Tag Archives: services

Critical Mass” on US business agenda

The US Nation­al For­eign Trade Coun­cil has released a short paper (PDF file) endors­ing a “crit­i­cal mass” (CM) approach to new WTO-asso­­ci­at­ed trade agree­ments, with­out, how­ev­er, pro­duc­ing any new ideas on how to accom­plish this in the cur­rent mul­ti­lat­er­al trade frame­work. A top U.S. busi­ness group, frus­trat­ed with years of stale­mate in world trade talks, […]

Manufacturing dissent

Unit­ed States man­u­fac­tur­ers, like their Aus­tralian coun­ter­parts, are indulging some hyper­bol­ic alarm about their future, but for dif­fer­ent rea­sons. U.S. eco­nom­ic growth seems too anaemic to sup­port demand in the sec­tor; Australia’s eco­nom­ic growth seem to be bypass­ing it. Still, this self-inter­est­ed plea in the NYT from a direc­tor of GE for pub­lic sub­si­dies (“inno­va­tion […]

Professional services reform in Italy

The Berlus­coni gov­ern­ment has announced a pack­age of emer­gency mea­sures to lib­er­al­ize the Ital­ian econ­o­my that includes a “con­sti­tu­tion­al” change to speed up the lib­er­al­i­sa­tion of pro­fes­sion­al ser­vices. The mea­sures includ­ed a plan to amend the con­sti­tu­tion to make a bal­anced bud­get manda­to­ry, a sec­ond con­sti­tu­tion­al change that would force “closed pro­fes­sions” to lib­er­alise ser­vices, […]

Australia’s trade outlook is strong

By 2030 Chi­na, espe­cial­ly, dra­mat­i­cal­ly increas­es its share of world imports of agri­cul­ture, fos­sil fuels and ser­vices, accord­ing to the World Bank’s mod­el­ling Note, too, the pro­ject­ed share of low and mid­­dle-income economies in world trade in 2030: up from a third to a half.

Why the Doha Round is failing

The usu­al­ly well-informed ITSCD Bridges Newslet­ter tries to explain it with a bit of tabloid allit­er­a­tion: ‘Polit­i­cal Paral­y­sis Poi­sons WTO Agri­cul­ture Talks’. Nah! It’s a polit­i­cal choice to put the talks on life-sup­­port and it will be a polit­i­cal choice to pull the tubes. It’s Doha that’s in rig­or, not the pol­lies. The Doha Round […]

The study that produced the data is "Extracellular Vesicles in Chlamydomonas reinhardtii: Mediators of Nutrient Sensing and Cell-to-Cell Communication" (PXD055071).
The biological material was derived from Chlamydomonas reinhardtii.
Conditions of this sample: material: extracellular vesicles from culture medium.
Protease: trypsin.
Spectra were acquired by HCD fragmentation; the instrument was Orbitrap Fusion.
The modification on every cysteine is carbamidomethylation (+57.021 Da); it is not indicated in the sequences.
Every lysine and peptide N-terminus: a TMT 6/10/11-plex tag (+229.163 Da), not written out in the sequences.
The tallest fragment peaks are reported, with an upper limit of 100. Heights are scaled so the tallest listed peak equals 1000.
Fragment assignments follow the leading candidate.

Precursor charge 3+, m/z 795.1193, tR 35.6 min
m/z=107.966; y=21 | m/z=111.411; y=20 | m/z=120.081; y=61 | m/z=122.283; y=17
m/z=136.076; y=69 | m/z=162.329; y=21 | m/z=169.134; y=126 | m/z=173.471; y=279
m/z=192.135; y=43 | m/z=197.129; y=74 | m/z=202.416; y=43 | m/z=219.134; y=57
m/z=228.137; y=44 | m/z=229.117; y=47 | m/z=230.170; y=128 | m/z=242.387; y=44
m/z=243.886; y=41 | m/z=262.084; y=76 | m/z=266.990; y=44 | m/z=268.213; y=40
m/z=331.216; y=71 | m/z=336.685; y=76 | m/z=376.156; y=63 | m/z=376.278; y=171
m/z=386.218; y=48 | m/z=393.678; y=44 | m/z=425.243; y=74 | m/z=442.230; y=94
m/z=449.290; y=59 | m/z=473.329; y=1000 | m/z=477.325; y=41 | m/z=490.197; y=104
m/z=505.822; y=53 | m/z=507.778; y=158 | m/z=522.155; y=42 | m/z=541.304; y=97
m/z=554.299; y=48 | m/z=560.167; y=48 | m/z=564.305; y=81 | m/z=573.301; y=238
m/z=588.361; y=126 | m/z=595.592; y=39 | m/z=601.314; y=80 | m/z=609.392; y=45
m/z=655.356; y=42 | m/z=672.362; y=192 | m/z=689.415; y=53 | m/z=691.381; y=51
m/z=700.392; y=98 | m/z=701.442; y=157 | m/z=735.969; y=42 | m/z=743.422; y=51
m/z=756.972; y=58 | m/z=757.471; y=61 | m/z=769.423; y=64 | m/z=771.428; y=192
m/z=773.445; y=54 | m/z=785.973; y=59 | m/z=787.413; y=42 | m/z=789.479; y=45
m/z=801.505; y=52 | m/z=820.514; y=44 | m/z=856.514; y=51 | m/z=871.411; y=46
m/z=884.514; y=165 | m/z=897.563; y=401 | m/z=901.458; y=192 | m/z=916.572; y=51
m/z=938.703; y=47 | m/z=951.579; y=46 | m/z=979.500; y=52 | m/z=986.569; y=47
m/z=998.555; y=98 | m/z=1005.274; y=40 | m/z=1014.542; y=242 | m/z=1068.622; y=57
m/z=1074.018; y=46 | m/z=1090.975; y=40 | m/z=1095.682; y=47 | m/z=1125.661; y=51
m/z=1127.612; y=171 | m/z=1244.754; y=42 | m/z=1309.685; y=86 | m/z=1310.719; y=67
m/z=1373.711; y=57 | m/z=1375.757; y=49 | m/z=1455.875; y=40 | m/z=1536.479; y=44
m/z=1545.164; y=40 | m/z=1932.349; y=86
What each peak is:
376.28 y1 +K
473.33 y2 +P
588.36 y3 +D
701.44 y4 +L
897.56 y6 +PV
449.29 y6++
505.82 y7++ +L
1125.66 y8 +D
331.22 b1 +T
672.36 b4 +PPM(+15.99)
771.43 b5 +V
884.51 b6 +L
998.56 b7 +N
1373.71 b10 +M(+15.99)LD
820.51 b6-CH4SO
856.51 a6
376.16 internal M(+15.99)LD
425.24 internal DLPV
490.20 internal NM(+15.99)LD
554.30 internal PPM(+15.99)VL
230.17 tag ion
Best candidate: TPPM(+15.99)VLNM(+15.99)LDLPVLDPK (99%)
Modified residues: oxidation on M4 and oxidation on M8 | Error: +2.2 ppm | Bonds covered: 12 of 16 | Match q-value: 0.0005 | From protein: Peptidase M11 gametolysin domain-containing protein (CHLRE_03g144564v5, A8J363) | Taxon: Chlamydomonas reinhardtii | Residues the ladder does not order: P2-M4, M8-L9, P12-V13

Razzing the Congress party

[The Indi­an elec­tion] expos­es the do-noth­ing, zero-reform record of Man­mo­han Singh, prime min­is­ter, and his gov­ern­ment. More gen­er­al­ly, it lays bare India’s huge reform gaps and its brit­tle, decay­ing insti­tu­tions. Final­ly, it deflates the ‘India hype’ ped­dled by smooth-talk­ing upper-caste politi­cians, ambas­sadors, busi­ness­men, man­age­ment con­sul­tants and some aca­d­e­mics”

Extract from an Op Ed by Razeen Sal­ly in the Finan­cial Times

Asean-Australia-NZ Free Trade Agreement

ASEAN accounts for just under 20 per­cent of Australia’s trade ($81bn in 20087–8), so the ASEAN-Aus­tralia-New Zealand Free Trade Agree­ment (AANZFTA) that has now been sub­mit­ted to par­lia­ments for rat­i­fi­ca­tion is poten­tial­ly a big deal.

How big it is dif­fi­cult to say from a quick review. This is an exten­sive agree­ment with a lot of details that will take care­ful eval­u­a­tion. It is appar­ent­ly the most ambi­tious and lib­er­al FTA the ASEAN coun­tries have ever signed with non-Mem­bers. It seems to be much more ambi­tious than their deals with Chi­na or Japan.

But the Agree­ment has a num­ber of excep­tions in the goods chap­ters in Indone­sia, for exam­ple, and some very-long imple­men­ta­tion hori­zons for poten­tial­ly impor­tant trad­ing part­ners such such as Viet­nam that could reduce its com­mer­cial val­ue. The ser­vices chap­ter seems to offer some use­ful but not-exten­sive improve­ments in access to the strong­ly pro­tect­ed mar­kets of ASEAN (pro­fes­sion­al, legal, account­ing ser­vices chiefly) and there are some mod­est improve­ments in move­ments of essen­tial per­son­nel (most­ly by Australia/NZ).

The ‘fact sheets’ pro­duced by DFAT pro­vide sum­maries that are a good place start with the eval­u­a­tion. Below, an extract that seems to me to be among the high­lights: a sum­ma­ry table of show­ing the per­cent­age of Australia’s base peri­od (2005) goods exports that will be duty-free by the end of the imple­men­ta­tion peri­od (2025 in some cas­es) and in three inter­ven­ing years.